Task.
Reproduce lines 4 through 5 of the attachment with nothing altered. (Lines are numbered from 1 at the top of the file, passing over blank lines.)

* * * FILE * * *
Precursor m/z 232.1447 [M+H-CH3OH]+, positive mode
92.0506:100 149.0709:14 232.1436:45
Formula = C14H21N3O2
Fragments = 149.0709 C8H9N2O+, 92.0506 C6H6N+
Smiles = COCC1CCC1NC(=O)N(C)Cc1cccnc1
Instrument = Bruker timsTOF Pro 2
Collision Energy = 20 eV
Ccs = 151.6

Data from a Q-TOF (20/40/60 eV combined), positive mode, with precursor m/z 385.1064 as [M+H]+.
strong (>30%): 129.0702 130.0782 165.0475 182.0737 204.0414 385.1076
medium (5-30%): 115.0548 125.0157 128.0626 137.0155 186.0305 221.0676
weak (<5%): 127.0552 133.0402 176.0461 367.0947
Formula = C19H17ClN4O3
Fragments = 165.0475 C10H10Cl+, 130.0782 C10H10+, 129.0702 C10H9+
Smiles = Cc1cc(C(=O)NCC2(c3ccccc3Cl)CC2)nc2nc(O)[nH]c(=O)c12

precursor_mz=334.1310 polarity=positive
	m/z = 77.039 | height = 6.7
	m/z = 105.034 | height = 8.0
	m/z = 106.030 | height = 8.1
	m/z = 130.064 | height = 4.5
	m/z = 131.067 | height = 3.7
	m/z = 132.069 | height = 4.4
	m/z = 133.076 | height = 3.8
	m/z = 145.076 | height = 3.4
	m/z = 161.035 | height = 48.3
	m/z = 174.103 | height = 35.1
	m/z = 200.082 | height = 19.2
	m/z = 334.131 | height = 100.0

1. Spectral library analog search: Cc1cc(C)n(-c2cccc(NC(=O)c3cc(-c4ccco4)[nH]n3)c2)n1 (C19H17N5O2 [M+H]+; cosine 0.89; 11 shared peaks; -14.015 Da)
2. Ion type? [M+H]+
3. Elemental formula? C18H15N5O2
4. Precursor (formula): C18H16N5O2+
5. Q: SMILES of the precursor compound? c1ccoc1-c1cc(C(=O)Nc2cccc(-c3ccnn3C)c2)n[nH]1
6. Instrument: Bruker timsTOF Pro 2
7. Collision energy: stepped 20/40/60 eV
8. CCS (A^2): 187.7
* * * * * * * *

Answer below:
Fragments = 149.0709 C8H9N2O+, 92.0506 C6H6N+
Smiles = COCC1CCC1NC(=O)N(C)Cc1cccnc1